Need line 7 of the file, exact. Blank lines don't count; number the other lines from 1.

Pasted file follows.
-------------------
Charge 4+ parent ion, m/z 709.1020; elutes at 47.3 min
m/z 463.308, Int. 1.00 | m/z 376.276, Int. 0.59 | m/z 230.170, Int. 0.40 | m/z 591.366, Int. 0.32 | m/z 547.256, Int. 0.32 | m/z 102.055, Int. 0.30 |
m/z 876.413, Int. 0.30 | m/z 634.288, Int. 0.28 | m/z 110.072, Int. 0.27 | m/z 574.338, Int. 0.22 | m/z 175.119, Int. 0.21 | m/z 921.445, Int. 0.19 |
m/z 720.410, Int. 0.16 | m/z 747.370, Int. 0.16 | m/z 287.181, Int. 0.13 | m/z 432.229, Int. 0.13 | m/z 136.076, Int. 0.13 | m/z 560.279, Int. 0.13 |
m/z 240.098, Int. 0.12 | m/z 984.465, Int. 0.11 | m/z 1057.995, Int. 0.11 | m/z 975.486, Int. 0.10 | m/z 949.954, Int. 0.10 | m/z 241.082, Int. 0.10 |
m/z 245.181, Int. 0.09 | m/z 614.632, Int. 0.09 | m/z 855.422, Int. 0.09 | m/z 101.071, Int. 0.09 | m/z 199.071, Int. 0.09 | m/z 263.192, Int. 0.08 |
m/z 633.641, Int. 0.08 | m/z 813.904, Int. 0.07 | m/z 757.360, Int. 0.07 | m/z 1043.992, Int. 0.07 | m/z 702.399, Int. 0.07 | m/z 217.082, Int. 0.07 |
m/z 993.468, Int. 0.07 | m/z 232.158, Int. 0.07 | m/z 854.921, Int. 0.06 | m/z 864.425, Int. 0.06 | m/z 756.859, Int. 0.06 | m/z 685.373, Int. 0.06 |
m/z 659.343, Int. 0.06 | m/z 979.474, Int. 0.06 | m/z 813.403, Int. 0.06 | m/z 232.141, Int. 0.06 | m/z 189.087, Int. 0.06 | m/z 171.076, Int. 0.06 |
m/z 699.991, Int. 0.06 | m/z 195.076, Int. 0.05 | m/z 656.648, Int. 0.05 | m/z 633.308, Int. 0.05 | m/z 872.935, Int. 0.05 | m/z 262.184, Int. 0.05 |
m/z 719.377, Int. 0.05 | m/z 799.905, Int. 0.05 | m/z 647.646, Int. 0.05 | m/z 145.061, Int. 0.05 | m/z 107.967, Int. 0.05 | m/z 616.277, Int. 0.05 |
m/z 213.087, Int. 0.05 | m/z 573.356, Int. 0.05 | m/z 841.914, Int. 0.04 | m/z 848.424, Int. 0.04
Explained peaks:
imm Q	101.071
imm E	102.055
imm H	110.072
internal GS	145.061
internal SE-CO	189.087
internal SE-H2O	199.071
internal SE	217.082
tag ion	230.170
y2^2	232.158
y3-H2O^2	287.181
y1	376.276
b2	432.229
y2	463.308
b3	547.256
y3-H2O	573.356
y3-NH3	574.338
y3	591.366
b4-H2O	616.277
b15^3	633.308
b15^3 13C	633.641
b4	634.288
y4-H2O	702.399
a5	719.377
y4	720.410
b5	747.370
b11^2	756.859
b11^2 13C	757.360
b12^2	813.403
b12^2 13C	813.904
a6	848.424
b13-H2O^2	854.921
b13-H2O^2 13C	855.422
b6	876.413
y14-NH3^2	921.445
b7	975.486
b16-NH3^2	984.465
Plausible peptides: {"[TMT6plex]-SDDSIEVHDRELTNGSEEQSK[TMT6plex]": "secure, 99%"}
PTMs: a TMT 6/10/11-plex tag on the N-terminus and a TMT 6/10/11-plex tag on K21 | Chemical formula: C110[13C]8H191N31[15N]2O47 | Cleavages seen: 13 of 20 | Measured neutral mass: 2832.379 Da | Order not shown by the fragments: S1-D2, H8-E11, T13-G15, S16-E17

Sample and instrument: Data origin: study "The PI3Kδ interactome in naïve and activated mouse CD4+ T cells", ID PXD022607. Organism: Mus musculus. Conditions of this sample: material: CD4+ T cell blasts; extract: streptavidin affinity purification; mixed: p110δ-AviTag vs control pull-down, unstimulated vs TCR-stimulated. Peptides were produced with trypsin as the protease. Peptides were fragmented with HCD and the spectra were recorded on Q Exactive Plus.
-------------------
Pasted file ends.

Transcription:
m/z 633.641, Int. 0.08 | m/z 813.904, Int. 0.07 | m/z 757.360, Int. 0.07 | m/z 1043.992, Int. 0.07 | m/z 702.399, Int. 0.07 | m/z 217.082, Int. 0.07 |